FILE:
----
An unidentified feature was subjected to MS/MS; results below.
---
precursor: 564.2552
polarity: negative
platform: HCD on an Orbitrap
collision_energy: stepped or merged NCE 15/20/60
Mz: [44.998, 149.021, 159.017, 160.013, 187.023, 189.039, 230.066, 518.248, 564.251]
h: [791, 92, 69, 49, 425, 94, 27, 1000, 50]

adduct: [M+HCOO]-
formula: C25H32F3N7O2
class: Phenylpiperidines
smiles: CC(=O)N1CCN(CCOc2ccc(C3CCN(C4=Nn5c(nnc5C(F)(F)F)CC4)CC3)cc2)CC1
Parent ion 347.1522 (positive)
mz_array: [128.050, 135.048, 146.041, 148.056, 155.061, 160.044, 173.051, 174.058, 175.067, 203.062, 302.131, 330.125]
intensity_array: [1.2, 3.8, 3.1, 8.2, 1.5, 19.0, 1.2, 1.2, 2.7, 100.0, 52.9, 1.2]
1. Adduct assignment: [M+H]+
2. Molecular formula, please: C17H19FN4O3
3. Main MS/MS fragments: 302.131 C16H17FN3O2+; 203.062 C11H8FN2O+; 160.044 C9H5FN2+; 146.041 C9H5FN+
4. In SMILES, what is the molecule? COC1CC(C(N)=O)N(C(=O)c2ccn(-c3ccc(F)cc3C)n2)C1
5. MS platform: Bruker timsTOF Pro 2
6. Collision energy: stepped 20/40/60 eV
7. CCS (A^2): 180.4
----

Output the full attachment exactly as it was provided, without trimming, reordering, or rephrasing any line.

An unidentified feature was subjected to MS/MS; results below.
---
precursor: 564.2552
polarity: negative
platform: HCD on an Orbitrap
collision_energy: stepped or merged NCE 15/20/60
Mz: [44.998, 149.021, 159.017, 160.013, 187.023, 189.039, 230.066, 518.248, 564.251]
h: [791, 92, 69, 49, 425, 94, 27, 1000, 50]

adduct: [M+HCOO]-
formula: C25H32F3N7O2
class: Phenylpiperidines
smiles: CC(=O)N1CCN(CCOc2ccc(C3CCN(C4=Nn5c(nnc5C(F)(F)F)CC4)CC3)cc2)CC1
Parent ion 347.1522 (positive)
mz_array: [128.050, 135.048, 146.041, 148.056, 155.061, 160.044, 173.051, 174.058, 175.067, 203.062, 302.131, 330.125]
intensity_array: [1.2, 3.8, 3.1, 8.2, 1.5, 19.0, 1.2, 1.2, 2.7, 100.0, 52.9, 1.2]
1. Adduct assignment: [M+H]+
2. Molecular formula, please: C17H19FN4O3
3. Main MS/MS fragments: 302.131 C16H17FN3O2+; 203.062 C11H8FN2O+; 160.044 C9H5FN2+; 146.041 C9H5FN+
4. In SMILES, what is the molecule? COC1CC(C(N)=O)N(C(=O)c2ccn(-c3ccc(F)cc3C)n2)C1
5. MS platform: Bruker timsTOF Pro 2
6. Collision energy: stepped 20/40/60 eV
7. CCS (A^2): 180.4